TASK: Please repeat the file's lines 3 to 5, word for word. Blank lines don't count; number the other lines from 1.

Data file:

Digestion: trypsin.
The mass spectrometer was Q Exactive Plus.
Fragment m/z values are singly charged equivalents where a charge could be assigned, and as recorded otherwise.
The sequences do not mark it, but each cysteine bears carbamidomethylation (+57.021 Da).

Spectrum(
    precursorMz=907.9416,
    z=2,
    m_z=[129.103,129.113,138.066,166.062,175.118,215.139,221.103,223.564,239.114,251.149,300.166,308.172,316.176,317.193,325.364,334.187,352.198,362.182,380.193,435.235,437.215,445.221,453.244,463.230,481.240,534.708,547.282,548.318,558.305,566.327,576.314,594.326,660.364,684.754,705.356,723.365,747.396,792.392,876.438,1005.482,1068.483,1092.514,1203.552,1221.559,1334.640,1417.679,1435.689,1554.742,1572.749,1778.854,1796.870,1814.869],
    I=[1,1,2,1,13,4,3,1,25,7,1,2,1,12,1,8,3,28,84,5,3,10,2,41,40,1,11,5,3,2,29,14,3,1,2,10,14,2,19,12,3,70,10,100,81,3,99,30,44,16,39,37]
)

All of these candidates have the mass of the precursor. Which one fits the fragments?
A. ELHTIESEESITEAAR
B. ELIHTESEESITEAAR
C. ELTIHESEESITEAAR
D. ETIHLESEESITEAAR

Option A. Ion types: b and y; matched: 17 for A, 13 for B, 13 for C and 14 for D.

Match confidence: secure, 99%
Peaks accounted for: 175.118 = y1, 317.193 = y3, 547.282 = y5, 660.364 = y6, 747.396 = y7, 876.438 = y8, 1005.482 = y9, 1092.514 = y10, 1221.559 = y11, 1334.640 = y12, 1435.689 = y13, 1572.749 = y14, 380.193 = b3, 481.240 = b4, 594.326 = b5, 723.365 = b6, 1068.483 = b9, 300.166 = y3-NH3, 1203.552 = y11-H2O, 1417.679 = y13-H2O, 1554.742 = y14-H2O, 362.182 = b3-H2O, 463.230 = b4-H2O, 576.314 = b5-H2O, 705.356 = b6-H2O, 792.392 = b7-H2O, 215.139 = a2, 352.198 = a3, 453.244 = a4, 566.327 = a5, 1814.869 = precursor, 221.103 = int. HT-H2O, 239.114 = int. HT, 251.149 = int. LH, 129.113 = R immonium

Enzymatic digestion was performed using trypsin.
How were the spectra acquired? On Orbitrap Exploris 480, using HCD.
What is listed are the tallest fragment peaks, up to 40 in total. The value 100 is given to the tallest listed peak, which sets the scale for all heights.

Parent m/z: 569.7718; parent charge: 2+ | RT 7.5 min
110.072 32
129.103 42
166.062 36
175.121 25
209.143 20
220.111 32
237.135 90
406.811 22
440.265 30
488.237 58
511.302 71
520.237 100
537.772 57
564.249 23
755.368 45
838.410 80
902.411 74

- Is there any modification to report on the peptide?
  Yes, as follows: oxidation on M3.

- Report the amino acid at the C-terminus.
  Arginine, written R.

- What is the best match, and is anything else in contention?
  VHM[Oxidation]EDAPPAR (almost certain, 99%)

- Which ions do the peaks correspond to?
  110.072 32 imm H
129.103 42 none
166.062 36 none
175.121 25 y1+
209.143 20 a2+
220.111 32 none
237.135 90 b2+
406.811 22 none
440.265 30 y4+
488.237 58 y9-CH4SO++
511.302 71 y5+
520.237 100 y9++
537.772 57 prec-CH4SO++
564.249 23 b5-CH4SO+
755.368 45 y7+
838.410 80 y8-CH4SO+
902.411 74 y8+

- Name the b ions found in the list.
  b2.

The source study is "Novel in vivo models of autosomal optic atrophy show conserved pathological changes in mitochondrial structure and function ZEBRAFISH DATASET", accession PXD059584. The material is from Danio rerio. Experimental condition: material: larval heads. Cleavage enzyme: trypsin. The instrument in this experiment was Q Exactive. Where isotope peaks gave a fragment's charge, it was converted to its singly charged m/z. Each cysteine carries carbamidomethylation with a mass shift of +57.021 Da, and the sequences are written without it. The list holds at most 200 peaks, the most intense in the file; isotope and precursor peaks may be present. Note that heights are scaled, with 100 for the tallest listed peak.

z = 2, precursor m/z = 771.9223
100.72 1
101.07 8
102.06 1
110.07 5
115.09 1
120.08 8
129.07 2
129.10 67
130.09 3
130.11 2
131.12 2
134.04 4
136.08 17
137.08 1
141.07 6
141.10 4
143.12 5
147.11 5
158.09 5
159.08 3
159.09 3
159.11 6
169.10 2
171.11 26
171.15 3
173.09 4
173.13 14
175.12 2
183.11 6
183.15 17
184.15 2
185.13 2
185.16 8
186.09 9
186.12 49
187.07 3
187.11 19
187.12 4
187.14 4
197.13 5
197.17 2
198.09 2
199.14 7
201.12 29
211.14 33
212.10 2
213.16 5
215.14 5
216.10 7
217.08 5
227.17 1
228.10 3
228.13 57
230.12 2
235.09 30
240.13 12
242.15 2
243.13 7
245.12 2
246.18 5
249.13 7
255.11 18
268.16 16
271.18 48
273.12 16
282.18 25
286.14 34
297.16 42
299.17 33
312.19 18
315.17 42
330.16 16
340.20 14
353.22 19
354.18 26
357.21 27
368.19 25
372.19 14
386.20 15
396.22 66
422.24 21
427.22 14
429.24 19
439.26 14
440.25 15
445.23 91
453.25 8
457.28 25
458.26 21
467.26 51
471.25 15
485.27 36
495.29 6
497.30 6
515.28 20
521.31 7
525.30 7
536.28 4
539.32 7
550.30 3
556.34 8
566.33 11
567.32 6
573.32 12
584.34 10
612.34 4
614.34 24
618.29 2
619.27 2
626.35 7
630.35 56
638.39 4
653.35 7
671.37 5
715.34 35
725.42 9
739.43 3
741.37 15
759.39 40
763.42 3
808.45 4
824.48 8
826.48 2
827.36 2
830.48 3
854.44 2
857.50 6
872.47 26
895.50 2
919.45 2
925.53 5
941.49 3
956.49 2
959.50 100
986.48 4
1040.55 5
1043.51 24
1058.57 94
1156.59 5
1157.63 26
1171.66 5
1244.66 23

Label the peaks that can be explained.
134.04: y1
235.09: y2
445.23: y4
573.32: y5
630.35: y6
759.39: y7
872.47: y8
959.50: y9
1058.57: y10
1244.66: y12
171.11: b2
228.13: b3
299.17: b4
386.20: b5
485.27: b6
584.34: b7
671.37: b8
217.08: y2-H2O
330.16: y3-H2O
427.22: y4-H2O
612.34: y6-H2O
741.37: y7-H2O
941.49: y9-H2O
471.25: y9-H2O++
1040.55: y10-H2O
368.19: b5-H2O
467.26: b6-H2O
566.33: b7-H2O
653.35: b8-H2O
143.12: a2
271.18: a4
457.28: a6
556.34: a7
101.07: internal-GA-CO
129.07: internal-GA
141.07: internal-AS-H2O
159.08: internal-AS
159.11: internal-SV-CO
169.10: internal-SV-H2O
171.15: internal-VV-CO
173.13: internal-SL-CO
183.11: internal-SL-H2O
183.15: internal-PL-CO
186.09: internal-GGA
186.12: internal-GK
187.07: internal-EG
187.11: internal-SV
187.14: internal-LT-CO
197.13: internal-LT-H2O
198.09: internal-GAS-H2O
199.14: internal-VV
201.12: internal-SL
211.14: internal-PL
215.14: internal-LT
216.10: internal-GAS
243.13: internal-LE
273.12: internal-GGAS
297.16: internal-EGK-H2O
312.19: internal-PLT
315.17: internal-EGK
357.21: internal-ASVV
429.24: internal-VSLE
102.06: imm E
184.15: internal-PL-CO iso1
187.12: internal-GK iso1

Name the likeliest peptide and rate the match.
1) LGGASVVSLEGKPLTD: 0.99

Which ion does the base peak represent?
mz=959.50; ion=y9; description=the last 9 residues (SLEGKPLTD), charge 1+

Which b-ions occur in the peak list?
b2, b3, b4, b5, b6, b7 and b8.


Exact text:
Fragment m/z values are singly charged equivalents where a charge could be assigned, and as recorded otherwise.
The sequences do not mark it, but each cysteine bears carbamidomethylation (+57.021 Da).

Spectrum(